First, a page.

Book – The Necessary Deaths (The Delingpole Mysteries #1)
Author – David C. Dawson
Star rating - ★★★★★
No. of Pages – 200
Cover – Great!
POV – 3rd person, multi-POV
Would I read it again – Yes!
Genre – LGBT, Contemporary, Mystery, British
Wow! This is my first foray into David C. Dawson's work and I loved it! It was a brilliantly paced mystery with some high octane edge-of-your-seat action rounding off a really well plotted story.
Told through various POV's the story lets us see everything as it unfolds, from the first page where it all kicks off, to the last page where it is all laid to rest. The main POV is for Dominic, the man the series is named after, as he's the primary investigator of the crime. There are also small POV's given for Gemma, John, Samantha, and of course, Dominic's partner, Jonathan. These are all necessary, because they all reveal a little something more than what we knew before. And, surprisingly enough, though the entire story revolves around Simon and what he knows, he's in the hospital and either in a coma or unaware of what's going on, so he can never give his own POV about the events taking place, which makes it all the more intriguing.
The writing was right up my alley. There was a really nice, steady pace to the whole thing through the first half, which kicked into high gear at the halfway mark, when things began to reach a head. There was a nice suffusion of light, British humour and idiosyncrasies that I loved seeing. It's been a long time since I read a book that takes place in Britain, with British characters, that actually did it justice and this one did. It made me feel right at home, right down to the 'weird Scottish accent'.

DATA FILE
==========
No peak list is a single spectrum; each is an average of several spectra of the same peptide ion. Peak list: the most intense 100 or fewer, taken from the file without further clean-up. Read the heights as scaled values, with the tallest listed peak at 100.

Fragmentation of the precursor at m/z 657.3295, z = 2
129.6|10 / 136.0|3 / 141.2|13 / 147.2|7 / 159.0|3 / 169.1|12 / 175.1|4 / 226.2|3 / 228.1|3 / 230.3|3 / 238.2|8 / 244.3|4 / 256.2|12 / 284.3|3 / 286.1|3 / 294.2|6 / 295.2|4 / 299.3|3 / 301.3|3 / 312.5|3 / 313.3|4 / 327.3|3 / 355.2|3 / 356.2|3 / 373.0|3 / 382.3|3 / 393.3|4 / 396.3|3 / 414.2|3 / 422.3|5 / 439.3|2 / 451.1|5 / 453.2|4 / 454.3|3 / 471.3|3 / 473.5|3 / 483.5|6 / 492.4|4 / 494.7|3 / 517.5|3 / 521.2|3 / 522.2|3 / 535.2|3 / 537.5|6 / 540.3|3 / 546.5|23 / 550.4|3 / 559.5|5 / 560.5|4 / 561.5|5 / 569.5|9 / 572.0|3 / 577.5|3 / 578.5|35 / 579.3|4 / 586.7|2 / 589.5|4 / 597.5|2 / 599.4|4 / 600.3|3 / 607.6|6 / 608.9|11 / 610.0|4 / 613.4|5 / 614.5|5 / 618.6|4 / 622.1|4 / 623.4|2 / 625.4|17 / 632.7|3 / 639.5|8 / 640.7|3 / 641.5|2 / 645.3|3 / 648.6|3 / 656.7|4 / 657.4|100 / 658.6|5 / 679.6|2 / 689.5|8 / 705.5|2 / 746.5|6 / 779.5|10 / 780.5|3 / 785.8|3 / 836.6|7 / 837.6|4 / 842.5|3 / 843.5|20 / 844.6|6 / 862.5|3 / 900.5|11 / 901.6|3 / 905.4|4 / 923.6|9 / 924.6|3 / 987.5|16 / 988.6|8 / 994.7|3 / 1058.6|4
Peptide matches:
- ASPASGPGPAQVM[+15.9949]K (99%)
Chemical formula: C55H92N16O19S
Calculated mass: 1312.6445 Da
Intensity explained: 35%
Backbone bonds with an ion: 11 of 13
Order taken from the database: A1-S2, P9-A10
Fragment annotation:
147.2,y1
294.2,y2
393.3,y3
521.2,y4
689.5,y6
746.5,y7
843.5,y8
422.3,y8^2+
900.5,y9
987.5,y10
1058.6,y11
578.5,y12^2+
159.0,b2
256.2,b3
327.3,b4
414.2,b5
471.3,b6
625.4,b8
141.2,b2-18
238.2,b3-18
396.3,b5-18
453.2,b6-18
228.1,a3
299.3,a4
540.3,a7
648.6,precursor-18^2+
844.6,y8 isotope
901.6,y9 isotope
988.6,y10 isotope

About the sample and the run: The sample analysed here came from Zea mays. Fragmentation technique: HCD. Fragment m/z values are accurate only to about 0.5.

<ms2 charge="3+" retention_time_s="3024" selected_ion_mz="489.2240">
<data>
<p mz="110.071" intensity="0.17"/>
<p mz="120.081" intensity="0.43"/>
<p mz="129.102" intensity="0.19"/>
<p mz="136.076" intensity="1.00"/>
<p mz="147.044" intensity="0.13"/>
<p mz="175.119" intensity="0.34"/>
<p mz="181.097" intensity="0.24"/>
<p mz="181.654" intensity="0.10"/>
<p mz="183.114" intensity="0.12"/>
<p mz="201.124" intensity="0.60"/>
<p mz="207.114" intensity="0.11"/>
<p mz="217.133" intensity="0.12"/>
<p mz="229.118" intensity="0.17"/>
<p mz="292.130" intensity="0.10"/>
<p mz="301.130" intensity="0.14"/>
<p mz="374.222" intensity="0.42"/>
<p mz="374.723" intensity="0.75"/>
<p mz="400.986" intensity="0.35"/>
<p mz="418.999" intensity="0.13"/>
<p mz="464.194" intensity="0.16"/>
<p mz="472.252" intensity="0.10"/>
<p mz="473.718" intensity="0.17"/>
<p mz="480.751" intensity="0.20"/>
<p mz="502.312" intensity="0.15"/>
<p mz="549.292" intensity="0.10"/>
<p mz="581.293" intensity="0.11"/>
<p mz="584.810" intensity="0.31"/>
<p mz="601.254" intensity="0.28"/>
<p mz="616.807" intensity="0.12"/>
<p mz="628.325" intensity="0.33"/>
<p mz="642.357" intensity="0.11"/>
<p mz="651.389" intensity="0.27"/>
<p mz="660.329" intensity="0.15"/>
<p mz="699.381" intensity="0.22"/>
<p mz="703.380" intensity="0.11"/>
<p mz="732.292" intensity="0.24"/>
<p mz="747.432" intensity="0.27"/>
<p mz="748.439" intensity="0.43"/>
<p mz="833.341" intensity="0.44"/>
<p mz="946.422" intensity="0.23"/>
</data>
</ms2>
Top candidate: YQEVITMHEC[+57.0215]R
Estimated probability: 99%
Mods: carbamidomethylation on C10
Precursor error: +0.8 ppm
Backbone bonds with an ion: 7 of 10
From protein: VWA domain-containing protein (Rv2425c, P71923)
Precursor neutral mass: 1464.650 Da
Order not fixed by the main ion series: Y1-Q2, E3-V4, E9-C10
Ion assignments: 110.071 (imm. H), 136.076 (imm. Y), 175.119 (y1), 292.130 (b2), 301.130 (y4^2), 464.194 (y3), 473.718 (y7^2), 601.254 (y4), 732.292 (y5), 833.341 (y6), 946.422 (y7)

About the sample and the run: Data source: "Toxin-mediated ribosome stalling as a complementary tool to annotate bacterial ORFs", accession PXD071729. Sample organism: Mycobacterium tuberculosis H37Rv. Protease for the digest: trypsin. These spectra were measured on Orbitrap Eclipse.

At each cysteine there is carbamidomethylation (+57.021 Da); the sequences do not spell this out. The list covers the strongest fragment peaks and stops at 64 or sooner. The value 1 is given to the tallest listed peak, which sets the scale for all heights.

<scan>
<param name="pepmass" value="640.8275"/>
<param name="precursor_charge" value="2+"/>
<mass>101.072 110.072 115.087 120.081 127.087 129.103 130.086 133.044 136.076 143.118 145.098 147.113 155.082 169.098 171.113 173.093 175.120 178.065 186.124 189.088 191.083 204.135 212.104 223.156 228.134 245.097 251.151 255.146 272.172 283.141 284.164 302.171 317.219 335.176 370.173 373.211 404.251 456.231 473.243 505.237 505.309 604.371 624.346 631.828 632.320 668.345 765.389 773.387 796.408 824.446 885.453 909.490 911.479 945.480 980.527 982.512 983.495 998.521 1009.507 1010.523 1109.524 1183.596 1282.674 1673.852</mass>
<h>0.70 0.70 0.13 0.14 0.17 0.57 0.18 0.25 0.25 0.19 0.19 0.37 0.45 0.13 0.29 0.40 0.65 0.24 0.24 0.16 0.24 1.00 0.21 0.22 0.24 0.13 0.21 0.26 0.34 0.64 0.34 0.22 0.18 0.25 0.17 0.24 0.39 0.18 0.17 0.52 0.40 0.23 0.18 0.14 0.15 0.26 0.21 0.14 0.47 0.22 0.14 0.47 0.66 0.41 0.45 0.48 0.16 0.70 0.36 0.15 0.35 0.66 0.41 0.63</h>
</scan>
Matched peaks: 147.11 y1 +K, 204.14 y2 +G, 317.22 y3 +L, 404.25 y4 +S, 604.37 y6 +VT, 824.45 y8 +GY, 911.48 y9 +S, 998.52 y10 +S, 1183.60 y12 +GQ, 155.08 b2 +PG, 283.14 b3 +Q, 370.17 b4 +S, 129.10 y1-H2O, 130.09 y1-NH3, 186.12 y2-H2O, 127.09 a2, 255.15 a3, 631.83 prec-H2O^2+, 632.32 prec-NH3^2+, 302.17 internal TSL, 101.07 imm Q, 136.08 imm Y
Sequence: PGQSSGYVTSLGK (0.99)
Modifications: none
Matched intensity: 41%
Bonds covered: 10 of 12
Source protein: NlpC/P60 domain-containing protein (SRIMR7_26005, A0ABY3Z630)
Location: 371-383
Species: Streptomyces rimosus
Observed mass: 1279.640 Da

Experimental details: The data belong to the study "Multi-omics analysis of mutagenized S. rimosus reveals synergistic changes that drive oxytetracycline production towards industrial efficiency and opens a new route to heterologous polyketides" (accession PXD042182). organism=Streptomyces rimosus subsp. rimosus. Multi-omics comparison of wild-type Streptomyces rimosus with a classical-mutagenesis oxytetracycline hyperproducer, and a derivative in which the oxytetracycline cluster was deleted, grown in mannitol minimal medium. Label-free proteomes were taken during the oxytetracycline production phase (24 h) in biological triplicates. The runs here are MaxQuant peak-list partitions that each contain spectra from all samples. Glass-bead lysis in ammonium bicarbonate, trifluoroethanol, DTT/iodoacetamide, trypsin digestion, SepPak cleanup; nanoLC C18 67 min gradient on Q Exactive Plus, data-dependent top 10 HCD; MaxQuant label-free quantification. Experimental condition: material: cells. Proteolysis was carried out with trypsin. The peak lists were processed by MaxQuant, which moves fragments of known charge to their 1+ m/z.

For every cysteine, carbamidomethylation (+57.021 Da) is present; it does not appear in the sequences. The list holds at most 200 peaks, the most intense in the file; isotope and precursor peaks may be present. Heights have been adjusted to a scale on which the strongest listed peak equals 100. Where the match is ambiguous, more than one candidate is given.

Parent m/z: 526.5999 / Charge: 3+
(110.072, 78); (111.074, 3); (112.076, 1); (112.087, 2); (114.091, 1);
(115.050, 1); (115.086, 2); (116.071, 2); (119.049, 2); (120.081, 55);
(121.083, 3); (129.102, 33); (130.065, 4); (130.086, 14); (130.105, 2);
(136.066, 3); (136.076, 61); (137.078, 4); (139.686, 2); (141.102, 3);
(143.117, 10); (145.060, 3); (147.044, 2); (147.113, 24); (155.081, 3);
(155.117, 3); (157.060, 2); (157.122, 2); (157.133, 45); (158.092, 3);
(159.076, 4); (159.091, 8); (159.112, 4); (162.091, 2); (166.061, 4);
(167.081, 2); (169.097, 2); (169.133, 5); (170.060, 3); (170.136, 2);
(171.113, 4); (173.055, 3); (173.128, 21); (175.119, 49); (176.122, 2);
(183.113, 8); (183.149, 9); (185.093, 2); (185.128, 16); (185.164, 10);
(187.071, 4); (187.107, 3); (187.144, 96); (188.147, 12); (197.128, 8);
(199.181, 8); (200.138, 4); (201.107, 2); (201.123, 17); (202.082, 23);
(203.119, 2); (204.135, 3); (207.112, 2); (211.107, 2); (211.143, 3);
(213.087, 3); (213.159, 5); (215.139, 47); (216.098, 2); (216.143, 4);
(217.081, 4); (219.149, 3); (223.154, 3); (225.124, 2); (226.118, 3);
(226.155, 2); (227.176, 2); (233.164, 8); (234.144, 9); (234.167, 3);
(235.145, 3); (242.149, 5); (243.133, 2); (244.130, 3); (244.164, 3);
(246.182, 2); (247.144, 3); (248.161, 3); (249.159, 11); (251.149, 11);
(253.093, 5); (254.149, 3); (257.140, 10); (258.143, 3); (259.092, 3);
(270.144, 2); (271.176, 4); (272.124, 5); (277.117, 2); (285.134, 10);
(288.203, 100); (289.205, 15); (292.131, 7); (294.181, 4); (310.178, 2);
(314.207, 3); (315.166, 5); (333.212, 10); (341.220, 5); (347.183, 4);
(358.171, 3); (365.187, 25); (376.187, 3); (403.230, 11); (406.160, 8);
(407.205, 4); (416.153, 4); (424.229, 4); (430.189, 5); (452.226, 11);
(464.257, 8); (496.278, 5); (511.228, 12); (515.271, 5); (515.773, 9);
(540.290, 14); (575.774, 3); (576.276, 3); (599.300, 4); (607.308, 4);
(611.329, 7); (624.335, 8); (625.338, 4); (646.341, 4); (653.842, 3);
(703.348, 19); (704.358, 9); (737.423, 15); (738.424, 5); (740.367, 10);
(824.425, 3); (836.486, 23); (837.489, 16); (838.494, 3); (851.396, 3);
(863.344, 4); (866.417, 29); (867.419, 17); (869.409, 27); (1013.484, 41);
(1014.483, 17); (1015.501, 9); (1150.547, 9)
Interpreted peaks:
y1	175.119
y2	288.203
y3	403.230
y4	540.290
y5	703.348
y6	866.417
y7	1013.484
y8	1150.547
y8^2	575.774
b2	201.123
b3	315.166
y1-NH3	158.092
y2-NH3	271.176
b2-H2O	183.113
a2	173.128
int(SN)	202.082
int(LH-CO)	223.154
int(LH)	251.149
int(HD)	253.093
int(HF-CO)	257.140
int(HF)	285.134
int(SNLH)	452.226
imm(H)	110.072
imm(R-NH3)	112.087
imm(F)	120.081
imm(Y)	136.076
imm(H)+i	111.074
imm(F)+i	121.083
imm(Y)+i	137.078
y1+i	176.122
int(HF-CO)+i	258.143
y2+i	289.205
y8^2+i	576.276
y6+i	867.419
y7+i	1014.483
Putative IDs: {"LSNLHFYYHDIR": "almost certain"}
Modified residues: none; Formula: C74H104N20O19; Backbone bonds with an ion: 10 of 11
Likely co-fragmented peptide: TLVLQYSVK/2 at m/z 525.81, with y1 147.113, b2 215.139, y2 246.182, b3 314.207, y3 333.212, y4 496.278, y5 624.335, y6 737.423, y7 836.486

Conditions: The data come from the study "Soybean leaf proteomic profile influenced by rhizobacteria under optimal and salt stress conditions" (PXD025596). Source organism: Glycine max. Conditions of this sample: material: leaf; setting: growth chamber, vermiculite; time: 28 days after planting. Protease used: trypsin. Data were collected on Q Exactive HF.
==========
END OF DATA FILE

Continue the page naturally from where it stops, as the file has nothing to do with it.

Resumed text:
When it comes to the characters, there wasn't one I didn't love. Except the bad guys, obviously. Dominic was practical but passionate and brilliant in his deductions, a little out of his element in places, which was great to see. Jonathan was exuberant and artistic, but had a softer side, too. I found the minor characters to have a really great level of depth that made them each relatable, interesting and pivotal to the story in their own way. My favourites were John, Jay, Harrington and Steve, though I definitely think we'll be seeing Miles again, too. Even the bad guys had depth, purpose and character.
There were well paced and thought out drips of background information given throughout the story, offered both when it was most appropriate and when it meant something to the plot. Right alongside the intrigue and the great characterisation, there wasn't anything about the writing that I didn't love.
Reading this just took me back to the good old fashioned Miss Marple and Midsomer Murders plots – there are a good few characters being killed off, but it's not frantic, with one every chapter, and it's not exaggerated or comical. The story unfolds at a nice slow pace, at first, with secrets and lies being revealed at well plotted increments, giving the characters time to think about what they mean, what they might add up to, and to discover more. Then, with careful crafting, it's all brought together into one big reveal. By the time it kicks into high gear at 70%, all the pieces are there, they just have to be put together and made sense of.
I can't wait to read book 2 and hope there are more books in the series. I'd love to see Steve and his techno-capabilities stick around, as well as Harrison, Miles and maybe even Pat Pecs.
“He thought for a moment, then went on, “Right. We need the place surrounded. Preferably by men with guns. Big guns. What are your connections like with the armed response unit at Thames Valley Police?”
Steve laughed. “You must be kidding. I do security-camera installations. I’m not fucking Jason Bourne.””
“Never trust a copper with a Tom Selleck mustache. Especially a British copper.””